Police Officials Won’t Be Disciplined in Spying Case
The Los Angeles Police Commission will take no disciplinary action against the Police Department’s top management for the spying abuses of the disbanded Public Disorder Intelligence Division, commission President Stephen A. Yslas said Thursday.
“I think that the commission has responsibly concluded its duty,” Yslas said. “The commission has done what it’s going to do.”
Yslas said the commission effectively closed its books on the Public Disorder Intelligence Division affair on Dec. 21, when it transmitted to the City Council a six-page summary report that detailed the department management’s accountability for the division’s improper spying on law-abiding citizens.
The commission’s report said the Public Disorder Intelligence Division’s conduct “was the ultimate and direct responsibility of (the Police Department’s) top sworn management, including past and present assistant chiefs and chiefs of police.”
“It was under their stewardship that these improprieties occurred,” the report said. “It is they who must bear responsibility.”
The report did not mention by name the top police officials considered responsible for the division scandal: Police Chief Daryl F. Gates, former Chief Ed Davis and Assistant Chiefs Robert L. Vernon and Marvin D. Iannone.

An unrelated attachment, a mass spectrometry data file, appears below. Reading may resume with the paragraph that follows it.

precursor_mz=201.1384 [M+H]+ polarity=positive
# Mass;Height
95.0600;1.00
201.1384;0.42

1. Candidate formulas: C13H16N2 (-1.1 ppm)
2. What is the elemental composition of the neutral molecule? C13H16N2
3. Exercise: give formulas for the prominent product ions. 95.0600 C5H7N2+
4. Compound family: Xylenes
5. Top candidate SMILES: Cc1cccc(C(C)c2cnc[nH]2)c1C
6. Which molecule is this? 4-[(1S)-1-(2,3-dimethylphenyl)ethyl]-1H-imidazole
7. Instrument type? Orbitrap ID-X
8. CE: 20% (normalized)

The report also did not indicate whether any discipline would be imposed on those still in the department.
In his first public comments on the report since it was leaked to the press, Yslas said Thursday:
“In my judgment, this matter has been concluded. I think it’s time to put PDID behind us and focus on how well we can manage that important intelligence function through ATD,” the department’s Anti-Terrorist Division, which was established in 1983 after the commission abolished the Public Disorder Intelligence Division.
After being told of Yslas’ remarks, Gates said they “should have been made 14 months ago,” when the Police Commission and City Council decided to undertake a joint investigation that culminated in the report.
“But I’m pleased he (Yslas) made the statement” that the commission is finished with the Public Disorder Intelligence Division, Gates said.
“The door should be closed, and he’s correct, and I’m hopeful that he’s correct. I think that ends it,” Gates added.
In a joint statement on Oct. 23, 1983, with Councilman Marvin Braude, chairman of the council’s Police, Fire and Public Safety Committee, Yslas said the commission would undertake a thorough probe of the Public Disorder Intelligence Division scandal, transmit its findings to the council and then make an announcement to the public.
He said Thursday that “all those matters have been fully addressed by the report that was transmitted to the City Council.” However, it was learned that a lengthier report prepared by the commission staff was never sent to the council. Sources said the only copy of the longer report is being held under lock and key at the commission office in order to prevent it from being leaked to the press, as was the summary.